Popular literature frequently claims Diamondback Terrapins (Malaclemys terrapin) are the only US turtles to inhabit brackish waters (e.g. Brennessel 2006) however it would be more accurate to say that terrapins are the species most adapted for brackish conditions. Several other US turtles can occur in brackish waters and some populations of Common Snapping Turtles (Chelydra serpentina) and Eastern Mud Turtles (Kinosternon subrubrum) are apparently adapted for brackish conditions (Ernst and Lovich 2009). I found the almost-hatchling-sized (SCL 3.5 cm) snapper pictured above (literally) beached and lying motionless in a pile of Bladderwrack, which made me wonder if it was in the best condition. Hatchlings can grow well in brackish water, but not beyond 14.35 ppt (Dunson 1986); the snapper I found was near water with a salinity of 22-25 ppt and was hundreds of meters from the mouth of a tidal stream. I reasoned that the turtle would probably not have survived much longer and decided to give it a head-start, getting it as large as possible over the summer and then releasing it into the tidal stream where it would have a better chance of successfully osmoregulating and avoiding predation.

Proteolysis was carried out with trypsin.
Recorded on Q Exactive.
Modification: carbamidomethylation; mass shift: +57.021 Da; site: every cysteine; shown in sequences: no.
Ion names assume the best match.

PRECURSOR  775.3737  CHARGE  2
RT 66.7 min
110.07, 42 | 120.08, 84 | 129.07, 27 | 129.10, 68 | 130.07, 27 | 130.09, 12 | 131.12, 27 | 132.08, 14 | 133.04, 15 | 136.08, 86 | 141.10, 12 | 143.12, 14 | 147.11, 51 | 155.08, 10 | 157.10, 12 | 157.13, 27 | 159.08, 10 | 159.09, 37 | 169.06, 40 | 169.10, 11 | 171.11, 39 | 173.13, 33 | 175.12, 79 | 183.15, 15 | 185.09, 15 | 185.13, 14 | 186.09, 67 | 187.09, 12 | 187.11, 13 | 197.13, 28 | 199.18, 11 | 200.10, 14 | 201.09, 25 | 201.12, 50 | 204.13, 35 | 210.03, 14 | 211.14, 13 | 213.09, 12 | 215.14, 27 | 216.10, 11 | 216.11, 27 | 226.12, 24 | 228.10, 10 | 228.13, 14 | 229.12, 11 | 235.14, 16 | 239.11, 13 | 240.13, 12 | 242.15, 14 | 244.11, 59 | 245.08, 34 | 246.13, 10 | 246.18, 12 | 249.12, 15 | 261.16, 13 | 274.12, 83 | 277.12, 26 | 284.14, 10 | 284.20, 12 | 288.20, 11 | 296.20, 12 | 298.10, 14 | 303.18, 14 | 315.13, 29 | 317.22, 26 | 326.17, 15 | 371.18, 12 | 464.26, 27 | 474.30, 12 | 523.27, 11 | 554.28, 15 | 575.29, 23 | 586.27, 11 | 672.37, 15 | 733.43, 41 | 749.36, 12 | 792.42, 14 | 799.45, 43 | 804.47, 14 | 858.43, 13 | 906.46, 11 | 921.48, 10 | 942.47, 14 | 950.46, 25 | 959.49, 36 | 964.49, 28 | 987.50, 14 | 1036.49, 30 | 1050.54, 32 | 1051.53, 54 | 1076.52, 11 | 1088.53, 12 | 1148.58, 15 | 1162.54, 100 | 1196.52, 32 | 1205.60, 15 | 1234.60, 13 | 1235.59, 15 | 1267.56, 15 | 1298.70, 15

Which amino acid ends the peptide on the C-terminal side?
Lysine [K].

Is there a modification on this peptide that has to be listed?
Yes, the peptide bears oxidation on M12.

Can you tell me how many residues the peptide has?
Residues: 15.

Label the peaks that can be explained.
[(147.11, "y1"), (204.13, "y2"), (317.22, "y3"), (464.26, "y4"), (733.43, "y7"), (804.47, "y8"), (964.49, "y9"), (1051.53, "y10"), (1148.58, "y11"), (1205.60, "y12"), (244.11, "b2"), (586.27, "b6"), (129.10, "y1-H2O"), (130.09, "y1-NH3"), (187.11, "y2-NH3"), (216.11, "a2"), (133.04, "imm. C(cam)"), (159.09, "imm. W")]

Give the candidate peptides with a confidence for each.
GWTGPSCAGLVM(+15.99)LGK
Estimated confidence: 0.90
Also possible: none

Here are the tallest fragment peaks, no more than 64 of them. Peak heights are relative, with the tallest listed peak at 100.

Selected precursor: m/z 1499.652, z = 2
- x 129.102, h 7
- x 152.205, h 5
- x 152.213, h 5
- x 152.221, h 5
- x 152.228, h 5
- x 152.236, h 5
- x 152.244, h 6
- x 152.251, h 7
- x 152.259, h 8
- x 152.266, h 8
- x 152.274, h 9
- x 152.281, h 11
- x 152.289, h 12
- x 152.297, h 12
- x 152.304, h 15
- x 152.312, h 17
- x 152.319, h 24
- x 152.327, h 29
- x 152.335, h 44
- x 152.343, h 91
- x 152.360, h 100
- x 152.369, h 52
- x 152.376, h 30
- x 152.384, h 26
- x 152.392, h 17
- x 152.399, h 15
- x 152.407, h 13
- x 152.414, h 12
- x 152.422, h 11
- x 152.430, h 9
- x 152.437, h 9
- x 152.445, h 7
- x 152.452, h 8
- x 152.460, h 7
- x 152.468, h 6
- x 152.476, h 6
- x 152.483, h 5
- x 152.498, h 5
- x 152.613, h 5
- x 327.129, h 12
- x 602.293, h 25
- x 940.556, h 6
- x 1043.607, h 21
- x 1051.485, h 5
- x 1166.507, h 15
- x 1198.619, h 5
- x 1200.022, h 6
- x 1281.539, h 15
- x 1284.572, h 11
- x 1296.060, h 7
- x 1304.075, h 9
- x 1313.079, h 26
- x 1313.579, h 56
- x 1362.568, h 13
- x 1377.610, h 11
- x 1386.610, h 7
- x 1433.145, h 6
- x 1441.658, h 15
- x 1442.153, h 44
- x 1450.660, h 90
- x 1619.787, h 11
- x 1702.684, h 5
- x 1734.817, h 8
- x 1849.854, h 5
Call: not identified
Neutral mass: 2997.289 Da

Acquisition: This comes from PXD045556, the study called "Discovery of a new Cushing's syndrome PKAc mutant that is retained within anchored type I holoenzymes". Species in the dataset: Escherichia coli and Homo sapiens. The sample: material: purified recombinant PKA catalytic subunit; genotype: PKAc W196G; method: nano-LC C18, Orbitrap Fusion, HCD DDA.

Brennessel, B. (2006) Diamonds in the Marsh: A Natural History of the Diamondback Terrapin. University Press of New England
Dunson, W. A. (1986) Estuarine populations of the snapping turtle (Chelydra) as a model for the evolution of marine adaptations in reptiles. Copeia 1986, 741-756.
Ernst, C. & Lovich, J. (2009) Turtles of the United States and Canada. John Hopkins University Press.